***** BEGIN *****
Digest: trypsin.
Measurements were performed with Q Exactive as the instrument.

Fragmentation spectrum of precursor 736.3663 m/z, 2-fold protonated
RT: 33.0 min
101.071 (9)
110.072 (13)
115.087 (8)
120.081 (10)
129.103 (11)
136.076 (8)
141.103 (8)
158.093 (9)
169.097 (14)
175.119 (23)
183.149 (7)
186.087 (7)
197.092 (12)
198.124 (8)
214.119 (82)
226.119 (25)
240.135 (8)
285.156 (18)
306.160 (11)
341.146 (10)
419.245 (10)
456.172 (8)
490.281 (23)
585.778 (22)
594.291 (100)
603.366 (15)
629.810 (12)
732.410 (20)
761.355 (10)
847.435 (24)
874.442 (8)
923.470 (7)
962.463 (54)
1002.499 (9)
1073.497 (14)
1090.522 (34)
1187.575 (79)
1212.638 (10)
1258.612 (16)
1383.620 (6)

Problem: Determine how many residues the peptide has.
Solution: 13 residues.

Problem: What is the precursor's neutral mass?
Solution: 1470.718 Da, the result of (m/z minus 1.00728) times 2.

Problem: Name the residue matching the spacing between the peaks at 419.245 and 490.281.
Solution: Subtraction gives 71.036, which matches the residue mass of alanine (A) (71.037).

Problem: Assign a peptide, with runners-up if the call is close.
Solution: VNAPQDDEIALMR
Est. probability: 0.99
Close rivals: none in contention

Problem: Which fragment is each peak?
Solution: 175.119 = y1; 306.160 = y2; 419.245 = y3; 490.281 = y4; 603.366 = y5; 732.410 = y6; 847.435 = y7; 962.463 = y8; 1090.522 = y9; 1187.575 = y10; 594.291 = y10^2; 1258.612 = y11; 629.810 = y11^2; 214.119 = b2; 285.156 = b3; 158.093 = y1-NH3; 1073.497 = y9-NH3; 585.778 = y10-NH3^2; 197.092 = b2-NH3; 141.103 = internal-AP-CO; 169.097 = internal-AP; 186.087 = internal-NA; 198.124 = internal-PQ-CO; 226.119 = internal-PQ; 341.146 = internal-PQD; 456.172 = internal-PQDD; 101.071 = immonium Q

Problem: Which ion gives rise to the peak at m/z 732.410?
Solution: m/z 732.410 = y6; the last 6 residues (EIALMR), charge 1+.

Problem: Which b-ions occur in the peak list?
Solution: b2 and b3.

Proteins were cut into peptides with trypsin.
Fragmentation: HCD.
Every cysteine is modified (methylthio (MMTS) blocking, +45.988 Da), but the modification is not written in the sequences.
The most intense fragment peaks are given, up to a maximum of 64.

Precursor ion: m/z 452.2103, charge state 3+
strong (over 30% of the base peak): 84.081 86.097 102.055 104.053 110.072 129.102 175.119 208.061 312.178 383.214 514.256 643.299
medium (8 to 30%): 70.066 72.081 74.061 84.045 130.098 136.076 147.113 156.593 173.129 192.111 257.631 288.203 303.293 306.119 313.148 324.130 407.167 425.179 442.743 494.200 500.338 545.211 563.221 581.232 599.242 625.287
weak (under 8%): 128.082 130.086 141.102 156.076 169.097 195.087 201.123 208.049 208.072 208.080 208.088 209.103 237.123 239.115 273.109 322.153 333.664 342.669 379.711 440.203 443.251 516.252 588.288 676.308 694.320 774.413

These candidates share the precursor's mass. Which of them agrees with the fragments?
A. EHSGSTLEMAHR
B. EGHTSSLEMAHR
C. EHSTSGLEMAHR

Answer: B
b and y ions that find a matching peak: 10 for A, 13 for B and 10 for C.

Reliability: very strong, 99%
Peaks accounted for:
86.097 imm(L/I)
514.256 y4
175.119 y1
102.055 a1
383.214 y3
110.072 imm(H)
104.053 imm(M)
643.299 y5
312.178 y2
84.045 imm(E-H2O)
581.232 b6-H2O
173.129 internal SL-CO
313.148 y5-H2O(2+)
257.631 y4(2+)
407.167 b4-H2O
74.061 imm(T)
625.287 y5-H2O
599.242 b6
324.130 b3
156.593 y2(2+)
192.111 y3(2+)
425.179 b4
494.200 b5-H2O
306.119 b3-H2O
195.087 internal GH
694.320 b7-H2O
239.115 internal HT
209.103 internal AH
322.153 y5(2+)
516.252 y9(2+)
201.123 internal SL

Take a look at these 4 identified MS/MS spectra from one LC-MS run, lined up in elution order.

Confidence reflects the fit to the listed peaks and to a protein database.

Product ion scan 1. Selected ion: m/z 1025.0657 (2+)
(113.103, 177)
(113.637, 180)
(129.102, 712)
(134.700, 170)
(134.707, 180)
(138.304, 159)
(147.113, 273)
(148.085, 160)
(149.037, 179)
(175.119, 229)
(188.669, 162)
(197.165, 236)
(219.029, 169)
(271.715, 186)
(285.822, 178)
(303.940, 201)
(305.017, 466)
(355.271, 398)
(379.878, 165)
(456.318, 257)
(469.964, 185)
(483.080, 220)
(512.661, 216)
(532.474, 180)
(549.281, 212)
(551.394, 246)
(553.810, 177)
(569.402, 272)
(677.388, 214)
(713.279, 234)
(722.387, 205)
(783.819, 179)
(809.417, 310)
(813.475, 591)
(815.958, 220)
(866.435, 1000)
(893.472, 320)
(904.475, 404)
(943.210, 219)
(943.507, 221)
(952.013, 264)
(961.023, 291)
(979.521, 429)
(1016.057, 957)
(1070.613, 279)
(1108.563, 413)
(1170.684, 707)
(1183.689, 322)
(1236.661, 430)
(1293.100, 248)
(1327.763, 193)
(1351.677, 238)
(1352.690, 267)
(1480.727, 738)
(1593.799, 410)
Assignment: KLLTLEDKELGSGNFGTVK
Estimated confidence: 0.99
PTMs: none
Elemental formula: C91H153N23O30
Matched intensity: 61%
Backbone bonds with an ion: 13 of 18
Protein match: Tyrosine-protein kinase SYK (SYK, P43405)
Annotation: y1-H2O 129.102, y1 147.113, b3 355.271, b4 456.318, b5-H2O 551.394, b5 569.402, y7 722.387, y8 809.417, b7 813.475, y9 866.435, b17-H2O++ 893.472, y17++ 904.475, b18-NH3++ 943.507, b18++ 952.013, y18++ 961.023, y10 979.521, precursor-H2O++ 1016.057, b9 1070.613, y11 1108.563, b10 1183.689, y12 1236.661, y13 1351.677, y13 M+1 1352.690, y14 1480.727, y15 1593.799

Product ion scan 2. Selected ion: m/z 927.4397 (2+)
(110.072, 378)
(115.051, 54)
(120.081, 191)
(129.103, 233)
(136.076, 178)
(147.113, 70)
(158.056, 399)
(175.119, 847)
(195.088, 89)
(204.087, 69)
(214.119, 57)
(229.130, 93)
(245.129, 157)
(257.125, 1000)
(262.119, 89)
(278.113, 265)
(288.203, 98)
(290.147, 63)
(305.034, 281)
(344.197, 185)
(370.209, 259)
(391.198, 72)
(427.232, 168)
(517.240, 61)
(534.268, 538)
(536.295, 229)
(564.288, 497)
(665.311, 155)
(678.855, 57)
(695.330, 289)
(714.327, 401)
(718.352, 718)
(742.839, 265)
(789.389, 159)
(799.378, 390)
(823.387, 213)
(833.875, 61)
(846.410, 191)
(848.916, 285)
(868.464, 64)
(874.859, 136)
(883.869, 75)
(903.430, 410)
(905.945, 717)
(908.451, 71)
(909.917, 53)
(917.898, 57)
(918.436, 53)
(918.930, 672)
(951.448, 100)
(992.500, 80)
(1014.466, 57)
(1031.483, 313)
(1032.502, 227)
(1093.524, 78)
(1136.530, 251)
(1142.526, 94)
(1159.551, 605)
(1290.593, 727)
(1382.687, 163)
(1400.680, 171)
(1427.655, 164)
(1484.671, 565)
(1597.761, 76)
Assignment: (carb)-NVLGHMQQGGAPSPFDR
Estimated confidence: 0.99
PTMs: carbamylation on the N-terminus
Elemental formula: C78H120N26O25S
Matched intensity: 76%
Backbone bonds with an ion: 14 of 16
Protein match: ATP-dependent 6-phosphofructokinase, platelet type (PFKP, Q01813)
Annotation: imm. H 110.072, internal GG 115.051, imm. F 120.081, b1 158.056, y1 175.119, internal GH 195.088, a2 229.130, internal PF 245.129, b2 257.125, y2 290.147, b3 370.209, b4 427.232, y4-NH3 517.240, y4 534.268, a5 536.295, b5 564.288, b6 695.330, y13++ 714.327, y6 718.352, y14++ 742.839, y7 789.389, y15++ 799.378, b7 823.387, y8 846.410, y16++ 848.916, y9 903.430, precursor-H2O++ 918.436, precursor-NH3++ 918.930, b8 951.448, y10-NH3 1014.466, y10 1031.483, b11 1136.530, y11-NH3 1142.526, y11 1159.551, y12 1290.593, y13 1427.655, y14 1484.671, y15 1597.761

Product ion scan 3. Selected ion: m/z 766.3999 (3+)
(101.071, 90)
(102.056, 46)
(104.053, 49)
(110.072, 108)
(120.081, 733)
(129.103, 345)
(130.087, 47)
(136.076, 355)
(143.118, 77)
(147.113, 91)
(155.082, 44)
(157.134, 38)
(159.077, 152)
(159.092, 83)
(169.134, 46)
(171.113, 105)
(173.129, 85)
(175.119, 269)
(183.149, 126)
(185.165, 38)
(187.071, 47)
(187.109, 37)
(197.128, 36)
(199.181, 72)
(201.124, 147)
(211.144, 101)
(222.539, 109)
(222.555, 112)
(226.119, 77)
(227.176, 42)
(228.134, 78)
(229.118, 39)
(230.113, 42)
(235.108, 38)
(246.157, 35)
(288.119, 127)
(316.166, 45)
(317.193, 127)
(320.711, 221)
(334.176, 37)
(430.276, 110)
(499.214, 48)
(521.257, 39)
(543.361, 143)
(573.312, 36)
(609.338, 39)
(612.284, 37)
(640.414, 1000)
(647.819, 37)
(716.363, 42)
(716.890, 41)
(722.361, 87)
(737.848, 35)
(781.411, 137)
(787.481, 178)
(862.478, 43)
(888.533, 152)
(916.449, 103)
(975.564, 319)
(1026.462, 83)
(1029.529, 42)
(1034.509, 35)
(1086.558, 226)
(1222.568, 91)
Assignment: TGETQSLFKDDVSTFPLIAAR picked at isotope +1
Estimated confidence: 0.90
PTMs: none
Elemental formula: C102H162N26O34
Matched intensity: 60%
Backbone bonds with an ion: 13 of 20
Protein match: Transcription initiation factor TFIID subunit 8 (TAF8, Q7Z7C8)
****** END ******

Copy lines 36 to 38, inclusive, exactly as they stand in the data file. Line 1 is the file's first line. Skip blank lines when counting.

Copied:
923.470 (7)
962.463 (54)
1002.499 (9)